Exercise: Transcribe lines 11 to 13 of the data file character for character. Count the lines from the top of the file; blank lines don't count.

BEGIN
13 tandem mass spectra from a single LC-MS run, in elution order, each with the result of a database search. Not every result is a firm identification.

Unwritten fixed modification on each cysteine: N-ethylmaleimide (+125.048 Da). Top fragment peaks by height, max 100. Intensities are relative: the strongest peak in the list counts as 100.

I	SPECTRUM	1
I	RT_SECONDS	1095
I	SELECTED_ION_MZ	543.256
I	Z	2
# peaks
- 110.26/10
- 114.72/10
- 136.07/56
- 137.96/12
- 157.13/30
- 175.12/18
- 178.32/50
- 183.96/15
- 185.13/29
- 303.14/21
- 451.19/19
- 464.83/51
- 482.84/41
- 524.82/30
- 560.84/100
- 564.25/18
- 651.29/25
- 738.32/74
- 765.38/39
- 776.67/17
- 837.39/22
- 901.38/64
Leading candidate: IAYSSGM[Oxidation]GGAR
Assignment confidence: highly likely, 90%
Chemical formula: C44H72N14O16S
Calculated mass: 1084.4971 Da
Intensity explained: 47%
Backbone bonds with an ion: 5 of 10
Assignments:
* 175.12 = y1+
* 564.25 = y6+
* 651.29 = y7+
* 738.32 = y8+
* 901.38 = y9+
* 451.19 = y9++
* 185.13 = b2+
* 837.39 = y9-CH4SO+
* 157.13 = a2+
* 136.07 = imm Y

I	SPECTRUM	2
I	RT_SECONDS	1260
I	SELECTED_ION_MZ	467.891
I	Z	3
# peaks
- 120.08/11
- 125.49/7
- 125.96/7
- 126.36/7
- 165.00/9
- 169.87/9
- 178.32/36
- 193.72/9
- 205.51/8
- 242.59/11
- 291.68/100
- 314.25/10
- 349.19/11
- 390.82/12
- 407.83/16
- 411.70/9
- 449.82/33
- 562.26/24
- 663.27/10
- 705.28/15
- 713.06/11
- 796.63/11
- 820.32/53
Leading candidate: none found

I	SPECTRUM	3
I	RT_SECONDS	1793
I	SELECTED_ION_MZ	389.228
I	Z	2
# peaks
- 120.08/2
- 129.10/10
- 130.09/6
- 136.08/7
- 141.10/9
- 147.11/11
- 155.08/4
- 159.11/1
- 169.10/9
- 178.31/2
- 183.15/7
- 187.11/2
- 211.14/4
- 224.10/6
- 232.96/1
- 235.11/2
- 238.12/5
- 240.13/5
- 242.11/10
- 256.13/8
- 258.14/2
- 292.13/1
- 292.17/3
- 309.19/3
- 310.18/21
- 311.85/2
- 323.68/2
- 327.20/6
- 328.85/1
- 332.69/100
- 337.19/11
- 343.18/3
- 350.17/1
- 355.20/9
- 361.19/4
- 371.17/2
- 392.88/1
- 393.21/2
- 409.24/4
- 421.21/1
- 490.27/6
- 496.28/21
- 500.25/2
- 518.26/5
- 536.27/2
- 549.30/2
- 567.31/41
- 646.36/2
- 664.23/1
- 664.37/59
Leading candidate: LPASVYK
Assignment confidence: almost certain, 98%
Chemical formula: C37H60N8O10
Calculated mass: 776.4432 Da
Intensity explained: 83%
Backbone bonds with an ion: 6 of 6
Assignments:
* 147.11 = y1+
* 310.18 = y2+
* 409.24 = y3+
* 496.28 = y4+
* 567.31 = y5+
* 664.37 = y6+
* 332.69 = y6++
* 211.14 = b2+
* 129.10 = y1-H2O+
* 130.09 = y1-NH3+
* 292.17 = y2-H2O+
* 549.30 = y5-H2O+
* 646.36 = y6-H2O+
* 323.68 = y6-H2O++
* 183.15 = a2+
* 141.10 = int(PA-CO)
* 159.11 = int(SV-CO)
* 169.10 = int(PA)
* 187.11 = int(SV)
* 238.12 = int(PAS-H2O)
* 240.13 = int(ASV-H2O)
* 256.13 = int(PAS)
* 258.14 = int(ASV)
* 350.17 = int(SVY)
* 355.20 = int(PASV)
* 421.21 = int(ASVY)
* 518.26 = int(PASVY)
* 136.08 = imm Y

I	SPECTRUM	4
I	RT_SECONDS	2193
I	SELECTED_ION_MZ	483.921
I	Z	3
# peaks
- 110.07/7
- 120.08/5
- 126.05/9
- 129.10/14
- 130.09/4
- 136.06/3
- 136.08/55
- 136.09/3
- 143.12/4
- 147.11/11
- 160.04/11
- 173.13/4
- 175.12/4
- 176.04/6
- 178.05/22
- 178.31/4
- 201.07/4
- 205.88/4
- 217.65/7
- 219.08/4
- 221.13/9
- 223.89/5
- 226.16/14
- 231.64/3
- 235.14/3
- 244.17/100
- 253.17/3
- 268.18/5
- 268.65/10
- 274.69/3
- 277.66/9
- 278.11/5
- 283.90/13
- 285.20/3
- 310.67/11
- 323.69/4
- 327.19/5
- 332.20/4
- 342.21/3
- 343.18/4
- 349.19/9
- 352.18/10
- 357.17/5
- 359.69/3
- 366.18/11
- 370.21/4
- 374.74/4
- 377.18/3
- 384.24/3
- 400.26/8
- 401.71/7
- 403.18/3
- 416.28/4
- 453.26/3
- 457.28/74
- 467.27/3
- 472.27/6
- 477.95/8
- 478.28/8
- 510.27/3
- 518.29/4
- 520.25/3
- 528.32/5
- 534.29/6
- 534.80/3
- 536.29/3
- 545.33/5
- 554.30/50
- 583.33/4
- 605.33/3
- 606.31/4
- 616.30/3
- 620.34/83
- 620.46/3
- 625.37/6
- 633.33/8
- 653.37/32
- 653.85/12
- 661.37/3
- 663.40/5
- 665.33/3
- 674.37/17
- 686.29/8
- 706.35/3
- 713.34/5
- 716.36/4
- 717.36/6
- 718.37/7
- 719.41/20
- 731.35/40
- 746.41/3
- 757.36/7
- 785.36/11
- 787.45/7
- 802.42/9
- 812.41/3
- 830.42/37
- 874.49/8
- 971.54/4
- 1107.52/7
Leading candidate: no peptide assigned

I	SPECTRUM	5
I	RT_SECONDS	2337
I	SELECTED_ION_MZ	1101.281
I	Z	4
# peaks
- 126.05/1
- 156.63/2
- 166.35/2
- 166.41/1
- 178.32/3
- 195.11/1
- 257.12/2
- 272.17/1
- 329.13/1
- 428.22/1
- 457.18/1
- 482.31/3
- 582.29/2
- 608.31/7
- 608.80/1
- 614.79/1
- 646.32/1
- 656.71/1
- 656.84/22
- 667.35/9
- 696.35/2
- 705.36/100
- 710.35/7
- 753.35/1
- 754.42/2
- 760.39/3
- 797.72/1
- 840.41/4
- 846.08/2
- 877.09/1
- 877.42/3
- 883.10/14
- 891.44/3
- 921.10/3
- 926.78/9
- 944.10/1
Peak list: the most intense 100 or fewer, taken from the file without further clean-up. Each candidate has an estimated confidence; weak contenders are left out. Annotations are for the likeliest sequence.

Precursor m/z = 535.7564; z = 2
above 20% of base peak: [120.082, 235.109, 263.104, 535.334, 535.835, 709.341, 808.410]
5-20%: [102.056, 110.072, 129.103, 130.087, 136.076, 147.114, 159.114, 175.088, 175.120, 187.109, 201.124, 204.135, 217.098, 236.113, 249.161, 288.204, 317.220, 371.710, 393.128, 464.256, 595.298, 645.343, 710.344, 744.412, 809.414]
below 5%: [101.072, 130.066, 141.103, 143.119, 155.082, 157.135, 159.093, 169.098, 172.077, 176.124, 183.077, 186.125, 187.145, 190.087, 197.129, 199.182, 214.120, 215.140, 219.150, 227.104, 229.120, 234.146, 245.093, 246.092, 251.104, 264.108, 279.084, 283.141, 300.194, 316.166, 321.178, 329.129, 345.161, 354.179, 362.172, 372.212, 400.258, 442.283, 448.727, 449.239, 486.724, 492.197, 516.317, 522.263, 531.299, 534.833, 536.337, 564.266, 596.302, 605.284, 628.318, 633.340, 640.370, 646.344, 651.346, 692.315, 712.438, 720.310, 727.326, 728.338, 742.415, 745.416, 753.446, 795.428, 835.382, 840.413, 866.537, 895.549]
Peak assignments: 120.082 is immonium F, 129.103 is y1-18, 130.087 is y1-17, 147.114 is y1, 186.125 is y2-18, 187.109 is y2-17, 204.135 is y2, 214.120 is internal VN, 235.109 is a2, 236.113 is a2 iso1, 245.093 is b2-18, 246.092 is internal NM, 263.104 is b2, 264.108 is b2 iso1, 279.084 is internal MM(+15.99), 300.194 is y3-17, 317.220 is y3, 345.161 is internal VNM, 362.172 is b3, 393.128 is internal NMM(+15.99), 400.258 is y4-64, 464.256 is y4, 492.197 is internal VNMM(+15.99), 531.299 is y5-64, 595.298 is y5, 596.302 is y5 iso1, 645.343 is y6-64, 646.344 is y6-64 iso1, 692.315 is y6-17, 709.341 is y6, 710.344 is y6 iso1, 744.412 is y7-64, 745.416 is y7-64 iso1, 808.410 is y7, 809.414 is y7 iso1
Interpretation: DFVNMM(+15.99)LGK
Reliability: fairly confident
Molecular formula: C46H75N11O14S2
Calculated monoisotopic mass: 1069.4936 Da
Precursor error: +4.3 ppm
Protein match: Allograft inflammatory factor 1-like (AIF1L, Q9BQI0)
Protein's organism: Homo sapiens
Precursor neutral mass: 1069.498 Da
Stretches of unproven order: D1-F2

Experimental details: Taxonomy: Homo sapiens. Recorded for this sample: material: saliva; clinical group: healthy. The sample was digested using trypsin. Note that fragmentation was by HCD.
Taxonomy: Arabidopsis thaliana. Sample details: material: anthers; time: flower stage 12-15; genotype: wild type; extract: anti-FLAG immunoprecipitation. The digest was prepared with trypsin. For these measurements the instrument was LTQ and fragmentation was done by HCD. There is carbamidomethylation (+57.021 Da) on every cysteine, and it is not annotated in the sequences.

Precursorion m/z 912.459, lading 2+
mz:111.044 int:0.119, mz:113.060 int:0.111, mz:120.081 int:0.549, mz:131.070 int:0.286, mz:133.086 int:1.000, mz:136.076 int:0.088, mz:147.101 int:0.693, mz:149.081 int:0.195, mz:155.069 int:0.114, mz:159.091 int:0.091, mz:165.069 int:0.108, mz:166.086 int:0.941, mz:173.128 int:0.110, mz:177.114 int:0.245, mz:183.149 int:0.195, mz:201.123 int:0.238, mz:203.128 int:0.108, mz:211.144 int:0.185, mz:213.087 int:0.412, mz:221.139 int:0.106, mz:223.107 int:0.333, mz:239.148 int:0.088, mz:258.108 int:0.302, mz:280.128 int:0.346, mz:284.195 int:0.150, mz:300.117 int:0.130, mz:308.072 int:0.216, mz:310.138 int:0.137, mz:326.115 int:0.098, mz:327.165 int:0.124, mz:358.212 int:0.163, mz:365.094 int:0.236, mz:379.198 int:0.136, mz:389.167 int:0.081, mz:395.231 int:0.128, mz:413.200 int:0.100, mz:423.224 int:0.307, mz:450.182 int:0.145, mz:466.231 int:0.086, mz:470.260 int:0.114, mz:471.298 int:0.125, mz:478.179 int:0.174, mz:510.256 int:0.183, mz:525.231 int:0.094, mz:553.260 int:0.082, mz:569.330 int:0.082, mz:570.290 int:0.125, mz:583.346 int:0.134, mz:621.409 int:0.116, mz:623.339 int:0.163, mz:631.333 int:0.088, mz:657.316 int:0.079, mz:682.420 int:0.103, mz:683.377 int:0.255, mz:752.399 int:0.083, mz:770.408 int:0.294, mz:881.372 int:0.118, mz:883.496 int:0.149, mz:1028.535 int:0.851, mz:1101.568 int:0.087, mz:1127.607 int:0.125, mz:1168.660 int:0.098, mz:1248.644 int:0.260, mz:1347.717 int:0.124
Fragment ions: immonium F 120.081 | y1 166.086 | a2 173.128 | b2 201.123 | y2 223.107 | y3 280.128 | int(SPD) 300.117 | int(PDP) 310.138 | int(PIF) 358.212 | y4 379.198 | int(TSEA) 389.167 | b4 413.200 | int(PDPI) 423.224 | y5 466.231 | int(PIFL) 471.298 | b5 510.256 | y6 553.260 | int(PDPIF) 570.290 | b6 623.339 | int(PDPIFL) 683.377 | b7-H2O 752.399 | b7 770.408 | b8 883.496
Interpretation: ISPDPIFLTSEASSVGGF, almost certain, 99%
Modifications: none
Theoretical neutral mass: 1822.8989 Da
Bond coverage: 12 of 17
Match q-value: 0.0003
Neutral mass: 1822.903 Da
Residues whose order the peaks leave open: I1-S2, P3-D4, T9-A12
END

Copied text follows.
- 137.96/12
- 157.13/30
- 175.12/18